FCC Battles Skeptics Over Pro-Consumer Set-Top Box Reforms
The feds are mounting a fierce push to save consumers billions of dollars a year.
FCC Chairman Tom Wheeler pictured at TechCrunch Disrupt in 2015. Image: TechCrunch/Flickr
Federal Communications Commission officials sparred with skeptical lawmakers on Thursday over the agency's plan to increase competition in the video "set-top box" market, in a vivid illustration of the challenges facing the FCC as it prepares for a vote on the proposal later this month.
FCC Chairman Tom Wheeler has made reforming the set-top box market a centerpiece of his pro-consumer agenda. Every year, tens of millions of consumers are forced to pay hundreds of dollars to rent these clunky devices, pouring an estimated $20 billion into cable industry coffers.
"Consumers will no longer have to rent a set-top box, month after month, just to watch the programming they already pay for," Wheeler told the Senate Commerce Committee on Thursday. "Instead, pay-TV providers will be required to provide apps—free of charge—that consumers can download to a variety of devices to access all the programming they pay for."
Public interest advocates say that Wheeler's plan, which the FCC announced last week and would fulfill a 20-year-old congressional mandate under Section 629 of the Communications Act, will save consumers billions of dollars a year. Naturally, the cable industry is not thrilled at the prospect of losing this particular cash-cow, and has mobilized a fierce public relations campaign to undermine the proposal.
Earlier this year, Wheeler proposed a plan that would have required pay-TV companies to open up their programming to third-party device makers. That prompted furious opposition from the cable and entertainment industries, which warned that such a proposal would undermine their intellectual property rights by opening the door for companies like Apple and Google to repackage, and sell advertising against, their content.
In the face of such industry opposition, Wheeler made significant modifications to his original proposal. The new plan calls for pay-TV operators to provide so-called "apps" for, say, ESPN or Bravo, which consumers could then use to view content on the device of their choice. Crucially, under the FCC's revised proposal, "the delivery of programming will continue to be overseen by pay-TV providers from end-to-end," Wheeler testified on Thursday.
But despite receiving that and other concessions from the FCC, the cable industry remains vehemently opposed to the plan, which it says is overly complicated and violates federal law. Wheeler's plan would "stop the apps revolution dead in its tracks by imposing an overly complicated government licensing regime and heavy-handed regulation in a fast-moving technological space," according to a Comcast spokesperson.
In particular, the industry claims that the plan would place the FCC in the middle of licensing agreements between the entertainment industry and pay-TV providers, an assertion that is fiercely disputed by the FCC and consumer advocates. The DC-based consumer advocacy group Public Knowledge has even produced a handy graphic to illustrate that point.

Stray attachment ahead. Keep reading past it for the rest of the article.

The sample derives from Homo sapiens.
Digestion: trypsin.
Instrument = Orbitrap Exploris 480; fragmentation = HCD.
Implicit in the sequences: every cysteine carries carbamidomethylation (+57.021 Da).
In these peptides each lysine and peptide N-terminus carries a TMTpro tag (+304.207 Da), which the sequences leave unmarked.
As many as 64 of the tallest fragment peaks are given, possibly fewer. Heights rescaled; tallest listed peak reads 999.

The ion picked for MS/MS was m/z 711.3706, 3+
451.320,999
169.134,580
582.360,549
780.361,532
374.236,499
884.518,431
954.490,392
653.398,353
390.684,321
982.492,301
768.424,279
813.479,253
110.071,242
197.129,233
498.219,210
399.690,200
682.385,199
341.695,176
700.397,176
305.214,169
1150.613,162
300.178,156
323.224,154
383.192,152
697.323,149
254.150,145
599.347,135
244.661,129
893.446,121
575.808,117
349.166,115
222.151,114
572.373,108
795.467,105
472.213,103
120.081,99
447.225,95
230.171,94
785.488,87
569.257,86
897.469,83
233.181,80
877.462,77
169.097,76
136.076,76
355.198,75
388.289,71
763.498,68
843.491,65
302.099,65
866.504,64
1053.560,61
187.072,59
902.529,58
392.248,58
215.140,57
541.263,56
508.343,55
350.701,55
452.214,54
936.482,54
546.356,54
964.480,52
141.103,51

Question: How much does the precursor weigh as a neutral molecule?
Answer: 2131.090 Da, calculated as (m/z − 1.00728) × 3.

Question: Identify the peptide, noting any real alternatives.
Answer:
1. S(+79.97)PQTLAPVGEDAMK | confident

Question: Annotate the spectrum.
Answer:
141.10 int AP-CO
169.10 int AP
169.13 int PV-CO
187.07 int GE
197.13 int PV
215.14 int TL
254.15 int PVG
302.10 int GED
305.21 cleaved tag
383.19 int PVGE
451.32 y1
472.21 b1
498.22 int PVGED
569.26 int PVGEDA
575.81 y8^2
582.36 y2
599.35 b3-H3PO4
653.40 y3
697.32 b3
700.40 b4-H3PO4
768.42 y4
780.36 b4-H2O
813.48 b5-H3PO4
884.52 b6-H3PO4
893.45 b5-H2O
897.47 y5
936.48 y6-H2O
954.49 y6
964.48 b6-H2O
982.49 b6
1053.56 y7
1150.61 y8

"Since his initial proposal, the Chairman has worked assiduously to address all the legitimate concerns raised by some programmers and the pay-TV industry," John Bergmayer, Senior Counsel at Public Knowledge, said in a statement. "The modified approach the Chairman has described today addresses the legitimate concerns raised by these parties while preserving the benefits to the public, and fulfilling the Congressional directive that requires the FCC to ensure that viewers do not need to rent set-top boxes from their providers."
Several members of the Senate Commerce Committee, from both parties, expressed skepticism about the Wheeler's plan, especially in light of the cable industry's insistence that the proposal violates federal law. Sen. Bill Nelson, the Florida Democrat, warned that the plan could face extended litigation.
"If we stay on the present course, I fear the FCC's actions to promote set-top box competition could be tied up in court and hamstrung for years," Nelson said Thursday. "We just experienced that reality with net neutrality, which created a decade-long fight and left consumers without effective consumer protections as they used their broadband service."
Wheeler even faces skepticism from inside the FCC, particularly, and most problematically, from his fellow Democratic commissioner, Jessica Rosenworcel, whose vote Wheeler needs in order to approve the plan at the agency's open meeting on Sept. 29. Republican Commissioners Ajit Pai and Michael O'Rielly are opposed to the proposal outright.
"We're taking a hard look at what the chairman has put before us, and there's a lot in there that seems to work," Rosenworcel said. "I'm going to be very candid with you that I have some problems with licensing and the FCC getting a little bit too involved with the licensing scheme here. Because when I look at the Communications Act and Section 629, I just don't think we have the authority."
Wheeler, who needs three votes out of the five-member commission to push his proposal through, has between now and Sept. 29 to bring Rosenworcel on board.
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